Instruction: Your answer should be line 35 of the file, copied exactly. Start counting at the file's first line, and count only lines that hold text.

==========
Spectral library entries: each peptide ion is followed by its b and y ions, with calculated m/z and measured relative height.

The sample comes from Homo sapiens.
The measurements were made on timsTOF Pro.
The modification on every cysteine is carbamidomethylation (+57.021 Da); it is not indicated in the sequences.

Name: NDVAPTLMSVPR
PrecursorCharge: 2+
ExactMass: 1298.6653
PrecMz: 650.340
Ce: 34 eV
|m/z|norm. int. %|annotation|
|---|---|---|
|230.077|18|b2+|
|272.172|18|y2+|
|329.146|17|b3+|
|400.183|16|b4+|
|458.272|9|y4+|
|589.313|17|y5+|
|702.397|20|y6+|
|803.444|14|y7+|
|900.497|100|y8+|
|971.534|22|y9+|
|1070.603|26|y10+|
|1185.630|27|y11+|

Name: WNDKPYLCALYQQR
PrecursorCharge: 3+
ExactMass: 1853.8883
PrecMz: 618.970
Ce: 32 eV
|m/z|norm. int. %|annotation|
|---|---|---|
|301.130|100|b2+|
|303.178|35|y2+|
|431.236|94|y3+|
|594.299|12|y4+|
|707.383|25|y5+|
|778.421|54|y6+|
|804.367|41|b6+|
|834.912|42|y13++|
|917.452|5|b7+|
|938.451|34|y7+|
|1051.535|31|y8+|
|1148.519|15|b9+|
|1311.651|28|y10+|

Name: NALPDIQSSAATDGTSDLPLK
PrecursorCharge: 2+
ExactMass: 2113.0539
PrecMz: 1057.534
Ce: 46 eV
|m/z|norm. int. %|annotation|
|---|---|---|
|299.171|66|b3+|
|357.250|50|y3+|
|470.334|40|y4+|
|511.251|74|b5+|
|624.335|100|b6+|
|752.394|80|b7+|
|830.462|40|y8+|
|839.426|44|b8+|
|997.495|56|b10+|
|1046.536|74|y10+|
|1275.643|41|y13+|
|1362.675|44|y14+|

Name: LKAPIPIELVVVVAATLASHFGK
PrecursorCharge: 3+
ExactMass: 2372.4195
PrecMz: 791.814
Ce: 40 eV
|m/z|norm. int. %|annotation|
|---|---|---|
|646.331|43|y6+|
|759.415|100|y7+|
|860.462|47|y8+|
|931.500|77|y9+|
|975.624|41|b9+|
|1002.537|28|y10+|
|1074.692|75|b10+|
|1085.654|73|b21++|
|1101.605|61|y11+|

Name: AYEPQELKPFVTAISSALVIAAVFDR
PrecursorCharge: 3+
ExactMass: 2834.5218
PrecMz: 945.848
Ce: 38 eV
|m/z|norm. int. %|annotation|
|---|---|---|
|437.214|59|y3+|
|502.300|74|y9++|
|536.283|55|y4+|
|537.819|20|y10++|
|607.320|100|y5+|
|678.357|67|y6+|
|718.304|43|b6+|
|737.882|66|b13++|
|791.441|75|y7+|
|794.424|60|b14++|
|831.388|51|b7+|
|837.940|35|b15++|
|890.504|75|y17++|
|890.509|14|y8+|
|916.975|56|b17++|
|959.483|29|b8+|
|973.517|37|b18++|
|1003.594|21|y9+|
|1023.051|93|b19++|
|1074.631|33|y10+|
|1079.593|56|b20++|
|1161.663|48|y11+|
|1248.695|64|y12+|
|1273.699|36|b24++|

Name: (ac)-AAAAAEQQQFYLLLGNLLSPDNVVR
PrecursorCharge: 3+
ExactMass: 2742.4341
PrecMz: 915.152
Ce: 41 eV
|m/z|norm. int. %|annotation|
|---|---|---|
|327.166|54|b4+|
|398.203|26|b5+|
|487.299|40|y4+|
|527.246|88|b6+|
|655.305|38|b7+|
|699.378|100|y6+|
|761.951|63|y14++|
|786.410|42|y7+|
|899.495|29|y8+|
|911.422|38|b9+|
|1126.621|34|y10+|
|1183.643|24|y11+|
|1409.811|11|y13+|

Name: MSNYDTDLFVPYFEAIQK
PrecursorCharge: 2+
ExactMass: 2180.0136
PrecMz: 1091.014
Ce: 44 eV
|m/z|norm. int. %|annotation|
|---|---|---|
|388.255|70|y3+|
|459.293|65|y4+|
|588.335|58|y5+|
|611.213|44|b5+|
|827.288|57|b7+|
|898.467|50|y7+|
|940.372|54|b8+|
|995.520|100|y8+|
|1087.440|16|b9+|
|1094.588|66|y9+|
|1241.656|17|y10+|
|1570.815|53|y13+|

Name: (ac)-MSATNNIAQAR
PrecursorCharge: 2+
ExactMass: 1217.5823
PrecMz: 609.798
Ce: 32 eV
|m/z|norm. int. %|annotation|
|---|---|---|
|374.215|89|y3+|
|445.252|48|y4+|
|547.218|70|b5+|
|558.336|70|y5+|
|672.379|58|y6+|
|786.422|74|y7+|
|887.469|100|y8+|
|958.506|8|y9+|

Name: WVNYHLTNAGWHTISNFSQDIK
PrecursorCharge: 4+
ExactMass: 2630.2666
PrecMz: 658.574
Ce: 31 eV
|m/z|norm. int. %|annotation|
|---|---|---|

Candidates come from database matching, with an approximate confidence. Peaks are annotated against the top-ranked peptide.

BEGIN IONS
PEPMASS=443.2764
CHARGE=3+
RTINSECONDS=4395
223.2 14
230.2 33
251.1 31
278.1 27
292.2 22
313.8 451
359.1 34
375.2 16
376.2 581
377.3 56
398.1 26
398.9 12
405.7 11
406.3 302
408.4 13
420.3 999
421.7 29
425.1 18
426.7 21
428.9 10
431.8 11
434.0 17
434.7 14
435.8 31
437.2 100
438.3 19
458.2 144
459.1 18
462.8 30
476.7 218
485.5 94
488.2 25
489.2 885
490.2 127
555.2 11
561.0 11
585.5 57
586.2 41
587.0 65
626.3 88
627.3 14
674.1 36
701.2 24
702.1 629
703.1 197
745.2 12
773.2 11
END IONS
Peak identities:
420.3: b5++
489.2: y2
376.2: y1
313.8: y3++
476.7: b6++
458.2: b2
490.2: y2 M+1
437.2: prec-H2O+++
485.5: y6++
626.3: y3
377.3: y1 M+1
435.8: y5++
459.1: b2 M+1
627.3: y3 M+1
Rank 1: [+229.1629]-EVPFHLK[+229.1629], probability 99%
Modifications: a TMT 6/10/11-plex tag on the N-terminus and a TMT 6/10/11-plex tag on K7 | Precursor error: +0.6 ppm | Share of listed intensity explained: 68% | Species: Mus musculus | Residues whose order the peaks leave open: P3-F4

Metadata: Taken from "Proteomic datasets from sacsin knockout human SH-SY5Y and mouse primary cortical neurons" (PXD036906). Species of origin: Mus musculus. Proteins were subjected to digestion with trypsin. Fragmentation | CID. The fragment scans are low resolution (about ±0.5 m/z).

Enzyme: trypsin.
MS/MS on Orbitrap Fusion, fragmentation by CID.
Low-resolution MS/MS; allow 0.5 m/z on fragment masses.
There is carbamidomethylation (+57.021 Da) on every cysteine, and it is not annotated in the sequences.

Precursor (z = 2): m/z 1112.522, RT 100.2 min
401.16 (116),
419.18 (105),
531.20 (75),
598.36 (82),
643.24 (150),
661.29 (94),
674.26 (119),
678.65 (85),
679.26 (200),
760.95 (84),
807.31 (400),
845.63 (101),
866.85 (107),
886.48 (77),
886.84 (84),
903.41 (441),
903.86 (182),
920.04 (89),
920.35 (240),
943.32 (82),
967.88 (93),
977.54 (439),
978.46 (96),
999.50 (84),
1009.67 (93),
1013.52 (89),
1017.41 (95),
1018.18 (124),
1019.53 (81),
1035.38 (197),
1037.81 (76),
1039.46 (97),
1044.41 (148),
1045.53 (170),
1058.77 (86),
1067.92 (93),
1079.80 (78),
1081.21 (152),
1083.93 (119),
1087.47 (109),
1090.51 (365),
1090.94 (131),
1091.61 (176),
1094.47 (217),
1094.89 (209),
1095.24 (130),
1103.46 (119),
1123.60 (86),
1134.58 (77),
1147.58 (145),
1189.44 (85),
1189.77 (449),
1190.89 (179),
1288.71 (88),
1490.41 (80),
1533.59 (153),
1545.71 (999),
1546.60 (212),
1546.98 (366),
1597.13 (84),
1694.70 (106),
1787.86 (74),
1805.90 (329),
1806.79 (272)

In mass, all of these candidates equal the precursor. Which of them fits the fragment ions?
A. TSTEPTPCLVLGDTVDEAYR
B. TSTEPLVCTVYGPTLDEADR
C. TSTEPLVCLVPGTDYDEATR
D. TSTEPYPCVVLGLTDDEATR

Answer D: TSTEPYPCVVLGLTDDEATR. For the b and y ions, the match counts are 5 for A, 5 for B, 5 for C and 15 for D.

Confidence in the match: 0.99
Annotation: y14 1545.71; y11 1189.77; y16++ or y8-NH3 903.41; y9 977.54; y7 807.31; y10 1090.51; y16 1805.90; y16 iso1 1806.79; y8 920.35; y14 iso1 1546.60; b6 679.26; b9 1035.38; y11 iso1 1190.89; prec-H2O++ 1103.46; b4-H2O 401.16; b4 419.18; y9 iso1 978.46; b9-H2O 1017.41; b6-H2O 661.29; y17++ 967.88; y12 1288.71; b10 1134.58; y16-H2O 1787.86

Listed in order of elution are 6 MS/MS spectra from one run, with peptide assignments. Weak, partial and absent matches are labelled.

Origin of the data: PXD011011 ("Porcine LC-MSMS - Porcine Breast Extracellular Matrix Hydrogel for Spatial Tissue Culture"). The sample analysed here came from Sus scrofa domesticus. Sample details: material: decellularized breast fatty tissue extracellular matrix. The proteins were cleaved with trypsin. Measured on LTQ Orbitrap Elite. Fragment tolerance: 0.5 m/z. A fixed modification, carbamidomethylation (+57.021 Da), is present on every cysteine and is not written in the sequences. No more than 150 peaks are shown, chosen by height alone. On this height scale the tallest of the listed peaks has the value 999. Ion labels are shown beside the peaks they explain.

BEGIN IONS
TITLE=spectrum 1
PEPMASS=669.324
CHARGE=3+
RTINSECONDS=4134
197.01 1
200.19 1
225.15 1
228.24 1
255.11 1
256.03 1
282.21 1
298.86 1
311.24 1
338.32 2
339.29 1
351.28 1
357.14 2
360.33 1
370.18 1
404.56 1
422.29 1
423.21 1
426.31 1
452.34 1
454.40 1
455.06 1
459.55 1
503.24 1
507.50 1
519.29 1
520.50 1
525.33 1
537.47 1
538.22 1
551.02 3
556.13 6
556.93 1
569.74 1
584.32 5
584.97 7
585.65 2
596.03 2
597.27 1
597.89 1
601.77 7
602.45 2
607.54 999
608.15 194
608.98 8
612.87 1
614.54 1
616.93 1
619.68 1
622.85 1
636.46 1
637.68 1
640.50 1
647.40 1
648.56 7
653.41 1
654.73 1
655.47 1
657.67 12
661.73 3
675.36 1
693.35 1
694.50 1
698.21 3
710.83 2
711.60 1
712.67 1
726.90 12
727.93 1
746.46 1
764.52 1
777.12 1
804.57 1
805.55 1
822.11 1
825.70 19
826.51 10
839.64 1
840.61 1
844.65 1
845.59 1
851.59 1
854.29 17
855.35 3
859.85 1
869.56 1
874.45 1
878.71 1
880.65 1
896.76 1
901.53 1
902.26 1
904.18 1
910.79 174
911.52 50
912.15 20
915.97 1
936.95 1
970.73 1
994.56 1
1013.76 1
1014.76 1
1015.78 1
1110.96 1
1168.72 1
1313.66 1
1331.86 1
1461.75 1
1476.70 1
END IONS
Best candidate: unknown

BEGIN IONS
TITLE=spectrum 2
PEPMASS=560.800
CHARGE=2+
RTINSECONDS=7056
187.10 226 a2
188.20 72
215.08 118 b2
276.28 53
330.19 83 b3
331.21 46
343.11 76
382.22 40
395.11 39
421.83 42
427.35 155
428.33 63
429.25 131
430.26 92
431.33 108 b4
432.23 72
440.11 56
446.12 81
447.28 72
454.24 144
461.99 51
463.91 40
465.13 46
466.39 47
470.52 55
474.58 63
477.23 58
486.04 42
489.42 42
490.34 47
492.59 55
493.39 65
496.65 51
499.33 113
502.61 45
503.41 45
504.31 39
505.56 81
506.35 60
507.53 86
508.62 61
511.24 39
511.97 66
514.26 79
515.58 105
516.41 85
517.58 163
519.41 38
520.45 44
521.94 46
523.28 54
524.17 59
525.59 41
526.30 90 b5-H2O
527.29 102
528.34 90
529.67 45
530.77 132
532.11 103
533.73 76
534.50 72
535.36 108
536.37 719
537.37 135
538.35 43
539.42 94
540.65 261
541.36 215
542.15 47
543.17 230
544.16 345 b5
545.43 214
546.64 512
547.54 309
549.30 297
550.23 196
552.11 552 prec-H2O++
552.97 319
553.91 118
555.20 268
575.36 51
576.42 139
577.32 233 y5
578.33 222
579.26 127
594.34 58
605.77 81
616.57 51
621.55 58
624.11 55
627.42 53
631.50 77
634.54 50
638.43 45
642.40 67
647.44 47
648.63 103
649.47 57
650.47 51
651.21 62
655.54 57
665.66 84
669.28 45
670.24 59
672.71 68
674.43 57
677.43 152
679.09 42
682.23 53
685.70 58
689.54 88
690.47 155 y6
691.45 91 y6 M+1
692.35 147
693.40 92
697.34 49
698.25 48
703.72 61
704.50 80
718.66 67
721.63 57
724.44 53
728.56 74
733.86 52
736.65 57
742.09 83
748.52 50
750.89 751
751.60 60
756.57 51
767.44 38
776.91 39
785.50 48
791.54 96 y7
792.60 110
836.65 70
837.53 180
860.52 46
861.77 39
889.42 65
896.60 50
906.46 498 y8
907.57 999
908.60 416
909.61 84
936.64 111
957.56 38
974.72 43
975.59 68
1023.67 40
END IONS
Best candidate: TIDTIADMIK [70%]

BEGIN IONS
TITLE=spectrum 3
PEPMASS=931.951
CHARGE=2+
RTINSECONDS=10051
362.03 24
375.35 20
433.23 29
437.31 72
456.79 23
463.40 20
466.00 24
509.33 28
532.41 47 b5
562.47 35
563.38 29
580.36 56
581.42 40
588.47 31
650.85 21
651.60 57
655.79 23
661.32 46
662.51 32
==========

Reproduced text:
|707.383|25|y5+|